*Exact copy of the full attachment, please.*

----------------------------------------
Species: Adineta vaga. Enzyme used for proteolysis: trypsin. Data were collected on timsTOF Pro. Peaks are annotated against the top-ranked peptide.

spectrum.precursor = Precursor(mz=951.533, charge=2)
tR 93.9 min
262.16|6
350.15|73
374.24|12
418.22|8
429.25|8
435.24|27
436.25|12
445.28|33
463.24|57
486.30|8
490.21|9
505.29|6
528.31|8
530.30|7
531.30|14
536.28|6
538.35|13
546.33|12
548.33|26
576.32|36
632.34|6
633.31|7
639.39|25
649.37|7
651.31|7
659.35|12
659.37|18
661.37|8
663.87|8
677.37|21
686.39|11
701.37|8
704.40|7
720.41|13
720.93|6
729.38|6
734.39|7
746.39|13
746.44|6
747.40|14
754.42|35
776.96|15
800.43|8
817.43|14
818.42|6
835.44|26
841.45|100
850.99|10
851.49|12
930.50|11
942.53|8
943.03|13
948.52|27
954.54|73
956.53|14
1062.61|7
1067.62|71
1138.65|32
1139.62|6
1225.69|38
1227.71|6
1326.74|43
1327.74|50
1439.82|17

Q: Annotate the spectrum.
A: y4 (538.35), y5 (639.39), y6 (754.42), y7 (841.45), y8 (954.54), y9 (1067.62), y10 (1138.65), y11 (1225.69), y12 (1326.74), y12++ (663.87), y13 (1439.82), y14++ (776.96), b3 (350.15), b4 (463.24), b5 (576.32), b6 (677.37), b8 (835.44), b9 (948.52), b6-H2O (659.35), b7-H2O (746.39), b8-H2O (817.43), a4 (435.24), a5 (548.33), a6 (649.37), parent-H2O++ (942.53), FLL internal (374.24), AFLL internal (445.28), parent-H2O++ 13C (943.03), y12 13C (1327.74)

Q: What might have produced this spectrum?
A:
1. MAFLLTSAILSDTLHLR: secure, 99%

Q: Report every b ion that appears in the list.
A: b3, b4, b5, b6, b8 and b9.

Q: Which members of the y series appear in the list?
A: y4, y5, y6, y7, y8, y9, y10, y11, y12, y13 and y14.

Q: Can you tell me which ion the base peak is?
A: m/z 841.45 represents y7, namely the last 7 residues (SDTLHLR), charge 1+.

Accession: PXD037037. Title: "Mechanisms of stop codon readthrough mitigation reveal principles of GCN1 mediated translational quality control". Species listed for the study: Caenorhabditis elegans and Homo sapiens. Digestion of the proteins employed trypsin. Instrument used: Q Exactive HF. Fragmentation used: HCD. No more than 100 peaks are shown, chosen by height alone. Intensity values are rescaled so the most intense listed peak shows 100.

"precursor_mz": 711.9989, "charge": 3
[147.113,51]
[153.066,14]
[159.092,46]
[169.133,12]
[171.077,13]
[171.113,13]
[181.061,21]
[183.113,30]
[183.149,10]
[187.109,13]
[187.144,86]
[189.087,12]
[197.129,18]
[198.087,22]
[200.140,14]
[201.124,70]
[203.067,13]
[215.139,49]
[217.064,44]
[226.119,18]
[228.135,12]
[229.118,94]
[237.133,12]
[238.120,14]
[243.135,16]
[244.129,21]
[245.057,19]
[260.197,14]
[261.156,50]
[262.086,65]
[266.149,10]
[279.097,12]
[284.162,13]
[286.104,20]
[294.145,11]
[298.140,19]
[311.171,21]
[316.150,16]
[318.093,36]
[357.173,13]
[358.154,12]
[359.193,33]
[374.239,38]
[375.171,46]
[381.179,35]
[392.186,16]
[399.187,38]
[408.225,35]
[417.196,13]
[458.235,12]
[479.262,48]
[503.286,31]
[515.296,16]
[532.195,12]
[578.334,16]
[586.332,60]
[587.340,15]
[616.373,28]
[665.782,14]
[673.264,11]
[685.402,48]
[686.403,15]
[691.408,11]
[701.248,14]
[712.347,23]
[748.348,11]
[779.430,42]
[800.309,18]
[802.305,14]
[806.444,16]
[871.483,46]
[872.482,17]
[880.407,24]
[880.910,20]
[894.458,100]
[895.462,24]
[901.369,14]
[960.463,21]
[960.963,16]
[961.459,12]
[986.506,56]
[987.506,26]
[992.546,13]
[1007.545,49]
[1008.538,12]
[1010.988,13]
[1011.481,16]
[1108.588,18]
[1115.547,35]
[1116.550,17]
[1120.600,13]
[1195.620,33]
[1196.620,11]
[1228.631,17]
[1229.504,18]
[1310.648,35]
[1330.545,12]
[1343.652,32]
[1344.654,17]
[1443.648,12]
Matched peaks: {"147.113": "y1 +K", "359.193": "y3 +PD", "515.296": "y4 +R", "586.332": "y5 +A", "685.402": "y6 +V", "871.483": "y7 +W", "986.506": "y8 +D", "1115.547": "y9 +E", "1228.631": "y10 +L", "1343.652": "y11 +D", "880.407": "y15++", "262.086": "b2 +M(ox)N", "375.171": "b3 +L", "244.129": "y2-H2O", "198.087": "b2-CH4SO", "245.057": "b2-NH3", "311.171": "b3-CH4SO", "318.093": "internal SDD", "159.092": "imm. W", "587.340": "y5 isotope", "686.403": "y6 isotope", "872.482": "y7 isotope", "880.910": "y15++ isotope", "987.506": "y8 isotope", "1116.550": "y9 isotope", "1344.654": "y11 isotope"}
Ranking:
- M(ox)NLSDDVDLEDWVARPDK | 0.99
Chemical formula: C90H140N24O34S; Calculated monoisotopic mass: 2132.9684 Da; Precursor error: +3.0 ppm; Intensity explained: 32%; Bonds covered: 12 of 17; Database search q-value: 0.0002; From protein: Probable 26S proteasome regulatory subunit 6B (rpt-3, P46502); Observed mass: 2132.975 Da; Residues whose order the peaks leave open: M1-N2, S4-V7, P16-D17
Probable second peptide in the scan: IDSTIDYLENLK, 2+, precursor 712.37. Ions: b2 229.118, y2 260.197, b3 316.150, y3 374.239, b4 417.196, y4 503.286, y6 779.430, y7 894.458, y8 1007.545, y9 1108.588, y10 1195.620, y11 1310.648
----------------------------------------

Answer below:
Species: Adineta vaga. Enzyme used for proteolysis: trypsin. Data were collected on timsTOF Pro. Peaks are annotated against the top-ranked peptide.

spectrum.precursor = Precursor(mz=951.533, charge=2)
tR 93.9 min
262.16|6
350.15|73
374.24|12
418.22|8
429.25|8
435.24|27
436.25|12
445.28|33
463.24|57
486.30|8
490.21|9
505.29|6
528.31|8
530.30|7
531.30|14
536.28|6
538.35|13
546.33|12
548.33|26
576.32|36
632.34|6
633.31|7
639.39|25
649.37|7
651.31|7
659.35|12
659.37|18
661.37|8
663.87|8
677.37|21
686.39|11
701.37|8
704.40|7
720.41|13
720.93|6
729.38|6
734.39|7
746.39|13
746.44|6
747.40|14
754.42|35
776.96|15
800.43|8
817.43|14
818.42|6
835.44|26
841.45|100
850.99|10
851.49|12
930.50|11
942.53|8
943.03|13
948.52|27
954.54|73
956.53|14
1062.61|7
1067.62|71
1138.65|32
1139.62|6
1225.69|38
1227.71|6
1326.74|43
1327.74|50
1439.82|17

Q: Annotate the spectrum.
A: y4 (538.35), y5 (639.39), y6 (754.42), y7 (841.45), y8 (954.54), y9 (1067.62), y10 (1138.65), y11 (1225.69), y12 (1326.74), y12++ (663.87), y13 (1439.82), y14++ (776.96), b3 (350.15), b4 (463.24), b5 (576.32), b6 (677.37), b8 (835.44), b9 (948.52), b6-H2O (659.35), b7-H2O (746.39), b8-H2O (817.43), a4 (435.24), a5 (548.33), a6 (649.37), parent-H2O++ (942.53), FLL internal (374.24), AFLL internal (445.28), parent-H2O++ 13C (943.03), y12 13C (1327.74)

Q: What might have produced this spectrum?
A:
1. MAFLLTSAILSDTLHLR: secure, 99%

Q: Report every b ion that appears in the list.
A: b3, b4, b5, b6, b8 and b9.

Q: Which members of the y series appear in the list?
A: y4, y5, y6, y7, y8, y9, y10, y11, y12, y13 and y14.

Q: Can you tell me which ion the base peak is?
A: m/z 841.45 represents y7, namely the last 7 residues (SDTLHLR), charge 1+.

Accession: PXD037037. Title: "Mechanisms of stop codon readthrough mitigation reveal principles of GCN1 mediated translational quality control". Species listed for the study: Caenorhabditis elegans and Homo sapiens. Digestion of the proteins employed trypsin. Instrument used: Q Exactive HF. Fragmentation used: HCD. No more than 100 peaks are shown, chosen by height alone. Intensity values are rescaled so the most intense listed peak shows 100.

"precursor_mz": 711.9989, "charge": 3
[147.113,51]
[153.066,14]
[159.092,46]
[169.133,12]
[171.077,13]
[171.113,13]
[181.061,21]
[183.113,30]
[183.149,10]
[187.109,13]
[187.144,86]
[189.087,12]
[197.129,18]
[198.087,22]
[200.140,14]
[201.124,70]
[203.067,13]
[215.139,49]
[217.064,44]
[226.119,18]
[228.135,12]
[229.118,94]
[237.133,12]
[238.120,14]
[243.135,16]
[244.129,21]
[245.057,19]
[260.197,14]
[261.156,50]
[262.086,65]
[266.149,10]
[279.097,12]
[284.162,13]
[286.104,20]
[294.145,11]
[298.140,19]
[311.171,21]
[316.150,16]
[318.093,36]
[357.173,13]
[358.154,12]
[359.193,33]
[374.239,38]
[375.171,46]
[381.179,35]
[392.186,16]
[399.187,38]
[408.225,35]
[417.196,13]
[458.235,12]
[479.262,48]
[503.286,31]
[515.296,16]
[532.195,12]
[578.334,16]
[586.332,60]
[587.340,15]
[616.373,28]
[665.782,14]
[673.264,11]
[685.402,48]
[686.403,15]
[691.408,11]
[701.248,14]
[712.347,23]
[748.348,11]
[779.430,42]
[800.309,18]
[802.305,14]
[806.444,16]
[871.483,46]
[872.482,17]
[880.407,24]
[880.910,20]
[894.458,100]
[895.462,24]
[901.369,14]
[960.463,21]
[960.963,16]
[961.459,12]
[986.506,56]
[987.506,26]
[992.546,13]
[1007.545,49]
[1008.538,12]
[1010.988,13]
[1011.481,16]
[1108.588,18]
[1115.547,35]
[1116.550,17]
[1120.600,13]
[1195.620,33]
[1196.620,11]
[1228.631,17]
[1229.504,18]
[1310.648,35]
[1330.545,12]
[1343.652,32]
[1344.654,17]
[1443.648,12]
Matched peaks: {"147.113": "y1 +K", "359.193": "y3 +PD", "515.296": "y4 +R", "586.332": "y5 +A", "685.402": "y6 +V", "871.483": "y7 +W", "986.506": "y8 +D", "1115.547": "y9 +E", "1228.631": "y10 +L", "1343.652": "y11 +D", "880.407": "y15++", "262.086": "b2 +M(ox)N", "375.171": "b3 +L", "244.129": "y2-H2O", "198.087": "b2-CH4SO", "245.057": "b2-NH3", "311.171": "b3-CH4SO", "318.093": "internal SDD", "159.092": "imm. W", "587.340": "y5 isotope", "686.403": "y6 isotope", "872.482": "y7 isotope", "880.910": "y15++ isotope", "987.506": "y8 isotope", "1116.550": "y9 isotope", "1344.654": "y11 isotope"}
Ranking:
- M(ox)NLSDDVDLEDWVARPDK | 0.99
Chemical formula: C90H140N24O34S; Calculated monoisotopic mass: 2132.9684 Da; Precursor error: +3.0 ppm; Intensity explained: 32%; Bonds covered: 12 of 17; Database search q-value: 0.0002; From protein: Probable 26S proteasome regulatory subunit 6B (rpt-3, P46502); Observed mass: 2132.975 Da; Residues whose order the peaks leave open: M1-N2, S4-V7, P16-D17
Probable second peptide in the scan: IDSTIDYLENLK, 2+, precursor 712.37. Ions: b2 229.118, y2 260.197, b3 316.150, y3 374.239, b4 417.196, y4 503.286, y6 779.430, y7 894.458, y8 1007.545, y9 1108.588, y10 1195.620, y11 1310.648